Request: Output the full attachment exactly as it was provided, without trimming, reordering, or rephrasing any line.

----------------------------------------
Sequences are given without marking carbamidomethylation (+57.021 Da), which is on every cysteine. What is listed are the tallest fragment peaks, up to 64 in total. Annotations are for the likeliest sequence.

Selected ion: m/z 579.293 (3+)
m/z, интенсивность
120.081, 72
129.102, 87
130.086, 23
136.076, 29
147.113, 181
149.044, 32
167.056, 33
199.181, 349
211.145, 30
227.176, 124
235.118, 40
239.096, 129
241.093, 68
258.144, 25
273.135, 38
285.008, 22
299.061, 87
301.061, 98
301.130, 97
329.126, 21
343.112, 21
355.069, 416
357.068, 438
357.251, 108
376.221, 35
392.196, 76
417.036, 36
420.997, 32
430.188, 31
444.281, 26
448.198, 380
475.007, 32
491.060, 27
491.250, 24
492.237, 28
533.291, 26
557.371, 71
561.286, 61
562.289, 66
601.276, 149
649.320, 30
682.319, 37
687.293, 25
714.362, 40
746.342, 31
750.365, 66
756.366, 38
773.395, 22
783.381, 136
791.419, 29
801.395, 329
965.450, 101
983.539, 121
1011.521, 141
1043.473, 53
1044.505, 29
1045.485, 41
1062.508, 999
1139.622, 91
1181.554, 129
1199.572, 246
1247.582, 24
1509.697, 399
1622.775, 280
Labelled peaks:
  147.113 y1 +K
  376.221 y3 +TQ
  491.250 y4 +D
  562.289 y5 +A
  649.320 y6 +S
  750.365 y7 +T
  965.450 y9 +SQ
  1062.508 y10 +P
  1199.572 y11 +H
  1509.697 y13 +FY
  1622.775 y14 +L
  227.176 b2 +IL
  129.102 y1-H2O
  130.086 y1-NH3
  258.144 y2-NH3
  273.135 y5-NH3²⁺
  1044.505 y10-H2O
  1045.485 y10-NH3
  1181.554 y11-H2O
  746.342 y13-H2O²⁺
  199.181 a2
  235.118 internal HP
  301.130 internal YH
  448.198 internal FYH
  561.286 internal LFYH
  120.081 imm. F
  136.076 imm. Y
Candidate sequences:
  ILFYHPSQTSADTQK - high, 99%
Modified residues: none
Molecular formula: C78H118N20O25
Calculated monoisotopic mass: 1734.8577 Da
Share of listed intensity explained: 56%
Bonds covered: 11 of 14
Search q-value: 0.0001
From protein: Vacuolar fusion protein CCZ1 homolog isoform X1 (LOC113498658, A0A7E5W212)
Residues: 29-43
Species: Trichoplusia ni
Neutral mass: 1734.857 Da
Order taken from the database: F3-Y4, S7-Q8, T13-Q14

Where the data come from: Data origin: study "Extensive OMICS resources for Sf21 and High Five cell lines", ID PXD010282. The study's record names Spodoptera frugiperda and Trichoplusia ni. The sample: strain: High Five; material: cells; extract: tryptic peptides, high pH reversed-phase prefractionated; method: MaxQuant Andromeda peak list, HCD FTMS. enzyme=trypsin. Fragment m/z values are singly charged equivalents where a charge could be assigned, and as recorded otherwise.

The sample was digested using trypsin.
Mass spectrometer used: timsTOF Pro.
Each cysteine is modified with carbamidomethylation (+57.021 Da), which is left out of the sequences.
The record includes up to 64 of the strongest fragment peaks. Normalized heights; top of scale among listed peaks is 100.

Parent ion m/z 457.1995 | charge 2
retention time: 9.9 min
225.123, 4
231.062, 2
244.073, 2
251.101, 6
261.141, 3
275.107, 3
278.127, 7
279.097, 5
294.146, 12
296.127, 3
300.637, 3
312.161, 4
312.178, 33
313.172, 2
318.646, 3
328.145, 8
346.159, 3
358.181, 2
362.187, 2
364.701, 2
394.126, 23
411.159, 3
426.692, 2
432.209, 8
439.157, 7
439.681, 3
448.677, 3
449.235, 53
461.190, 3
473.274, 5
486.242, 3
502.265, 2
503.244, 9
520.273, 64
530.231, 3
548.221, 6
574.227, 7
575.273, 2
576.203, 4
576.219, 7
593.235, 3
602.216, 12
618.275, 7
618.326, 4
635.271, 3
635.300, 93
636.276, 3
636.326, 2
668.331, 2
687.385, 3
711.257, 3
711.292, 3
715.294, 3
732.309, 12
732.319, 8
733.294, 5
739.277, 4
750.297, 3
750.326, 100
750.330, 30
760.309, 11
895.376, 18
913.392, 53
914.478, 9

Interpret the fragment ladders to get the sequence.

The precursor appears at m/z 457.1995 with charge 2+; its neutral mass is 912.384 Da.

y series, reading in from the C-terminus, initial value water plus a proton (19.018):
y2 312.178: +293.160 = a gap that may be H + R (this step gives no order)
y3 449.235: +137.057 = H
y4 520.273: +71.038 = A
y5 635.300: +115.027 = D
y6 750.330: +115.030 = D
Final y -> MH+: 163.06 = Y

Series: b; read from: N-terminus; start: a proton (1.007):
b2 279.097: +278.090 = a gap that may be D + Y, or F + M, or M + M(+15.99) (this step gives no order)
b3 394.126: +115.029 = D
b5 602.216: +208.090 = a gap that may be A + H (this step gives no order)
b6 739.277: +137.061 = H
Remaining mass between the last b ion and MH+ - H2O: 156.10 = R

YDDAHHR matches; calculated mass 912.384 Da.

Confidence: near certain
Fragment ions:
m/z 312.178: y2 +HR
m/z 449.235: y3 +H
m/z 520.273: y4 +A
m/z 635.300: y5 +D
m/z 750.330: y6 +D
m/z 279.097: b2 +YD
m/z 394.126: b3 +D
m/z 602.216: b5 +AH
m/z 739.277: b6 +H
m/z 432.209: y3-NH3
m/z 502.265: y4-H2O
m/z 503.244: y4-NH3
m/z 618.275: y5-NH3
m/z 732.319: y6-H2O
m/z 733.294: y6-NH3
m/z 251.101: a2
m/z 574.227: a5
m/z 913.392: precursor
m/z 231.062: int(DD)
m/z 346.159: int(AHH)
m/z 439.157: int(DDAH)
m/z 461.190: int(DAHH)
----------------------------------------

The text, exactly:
Sequences are given without marking carbamidomethylation (+57.021 Da), which is on every cysteine. What is listed are the tallest fragment peaks, up to 64 in total. Annotations are for the likeliest sequence.

Selected ion: m/z 579.293 (3+)
m/z, интенсивность
120.081, 72
129.102, 87
130.086, 23
136.076, 29
147.113, 181
149.044, 32
167.056, 33
199.181, 349
211.145, 30
227.176, 124
235.118, 40
239.096, 129
241.093, 68
258.144, 25
273.135, 38
285.008, 22
299.061, 87
301.061, 98
301.130, 97
329.126, 21
343.112, 21
355.069, 416
357.068, 438
357.251, 108
376.221, 35
392.196, 76
417.036, 36
420.997, 32
430.188, 31
444.281, 26
448.198, 380
475.007, 32
491.060, 27
491.250, 24
492.237, 28
533.291, 26
557.371, 71
561.286, 61
562.289, 66
601.276, 149
649.320, 30
682.319, 37
687.293, 25
714.362, 40
746.342, 31
750.365, 66
756.366, 38
773.395, 22
783.381, 136
791.419, 29
801.395, 329
965.450, 101
983.539, 121
1011.521, 141
1043.473, 53
1044.505, 29
1045.485, 41
1062.508, 999
1139.622, 91
1181.554, 129
1199.572, 246
1247.582, 24
1509.697, 399
1622.775, 280
Labelled peaks:
  147.113 y1 +K
  376.221 y3 +TQ
  491.250 y4 +D
  562.289 y5 +A
  649.320 y6 +S
  750.365 y7 +T
  965.450 y9 +SQ
  1062.508 y10 +P
  1199.572 y11 +H
  1509.697 y13 +FY
  1622.775 y14 +L
  227.176 b2 +IL
  129.102 y1-H2O
  130.086 y1-NH3
  258.144 y2-NH3
  273.135 y5-NH3²⁺
  1044.505 y10-H2O
  1045.485 y10-NH3
  1181.554 y11-H2O
  746.342 y13-H2O²⁺
  199.181 a2
  235.118 internal HP
  301.130 internal YH
  448.198 internal FYH
  561.286 internal LFYH
  120.081 imm. F
  136.076 imm. Y
Candidate sequences:
  ILFYHPSQTSADTQK - high, 99%
Modified residues: none
Molecular formula: C78H118N20O25
Calculated monoisotopic mass: 1734.8577 Da
Share of listed intensity explained: 56%
Bonds covered: 11 of 14
Search q-value: 0.0001
From protein: Vacuolar fusion protein CCZ1 homolog isoform X1 (LOC113498658, A0A7E5W212)
Residues: 29-43
Species: Trichoplusia ni
Neutral mass: 1734.857 Da
Order taken from the database: F3-Y4, S7-Q8, T13-Q14

Where the data come from: Data origin: study "Extensive OMICS resources for Sf21 and High Five cell lines", ID PXD010282. The study's record names Spodoptera frugiperda and Trichoplusia ni. The sample: strain: High Five; material: cells; extract: tryptic peptides, high pH reversed-phase prefractionated; method: MaxQuant Andromeda peak list, HCD FTMS. enzyme=trypsin. Fragment m/z values are singly charged equivalents where a charge could be assigned, and as recorded otherwise.

The sample was digested using trypsin.
Mass spectrometer used: timsTOF Pro.
Each cysteine is modified with carbamidomethylation (+57.021 Da), which is left out of the sequences.
The record includes up to 64 of the strongest fragment peaks. Normalized heights; top of scale among listed peaks is 100.

Parent ion m/z 457.1995 | charge 2
retention time: 9.9 min
225.123, 4
231.062, 2
244.073, 2
251.101, 6
261.141, 3
275.107, 3
278.127, 7
279.097, 5
294.146, 12
296.127, 3
300.637, 3
312.161, 4
312.178, 33
313.172, 2
318.646, 3
328.145, 8
346.159, 3
358.181, 2
362.187, 2
364.701, 2
394.126, 23
411.159, 3
426.692, 2
432.209, 8
439.157, 7
439.681, 3
448.677, 3
449.235, 53
461.190, 3
473.274, 5
486.242, 3
502.265, 2
503.244, 9
520.273, 64
530.231, 3
548.221, 6
574.227, 7
575.273, 2
576.203, 4
576.219, 7
593.235, 3
602.216, 12
618.275, 7
618.326, 4
635.271, 3
635.300, 93
636.276, 3
636.326, 2
668.331, 2
687.385, 3
711.257, 3
711.292, 3
715.294, 3
732.309, 12
732.319, 8
733.294, 5
739.277, 4
750.297, 3
750.326, 100
750.330, 30
760.309, 11
895.376, 18
913.392, 53
914.478, 9

Interpret the fragment ladders to get the sequence.

The precursor appears at m/z 457.1995 with charge 2+; its neutral mass is 912.384 Da.

y series, reading in from the C-terminus, initial value water plus a proton (19.018):
y2 312.178: +293.160 = a gap that may be H + R (this step gives no order)
y3 449.235: +137.057 = H
y4 520.273: +71.038 = A
y5 635.300: +115.027 = D
y6 750.330: +115.030 = D
Final y -> MH+: 163.06 = Y

Series: b; read from: N-terminus; start: a proton (1.007):
b2 279.097: +278.090 = a gap that may be D + Y, or F + M, or M + M(+15.99) (this step gives no order)
b3 394.126: +115.029 = D
b5 602.216: +208.090 = a gap that may be A + H (this step gives no order)
b6 739.277: +137.061 = H
Remaining mass between the last b ion and MH+ - H2O: 156.10 = R

YDDAHHR matches; calculated mass 912.384 Da.

Confidence: near certain
Fragment ions:
m/z 312.178: y2 +HR
m/z 449.235: y3 +H
m/z 520.273: y4 +A
m/z 635.300: y5 +D
m/z 750.330: y6 +D
m/z 279.097: b2 +YD
m/z 394.126: b3 +D
m/z 602.216: b5 +AH
m/z 739.277: b6 +H
m/z 432.209: y3-NH3
m/z 502.265: y4-H2O
m/z 503.244: y4-NH3
m/z 618.275: y5-NH3
m/z 732.319: y6-H2O
m/z 733.294: y6-NH3
m/z 251.101: a2
m/z 574.227: a5
m/z 913.392: precursor
m/z 231.062: int(DD)
m/z 346.159: int(AHH)
m/z 439.157: int(DDAH)
m/z 461.190: int(DAHH)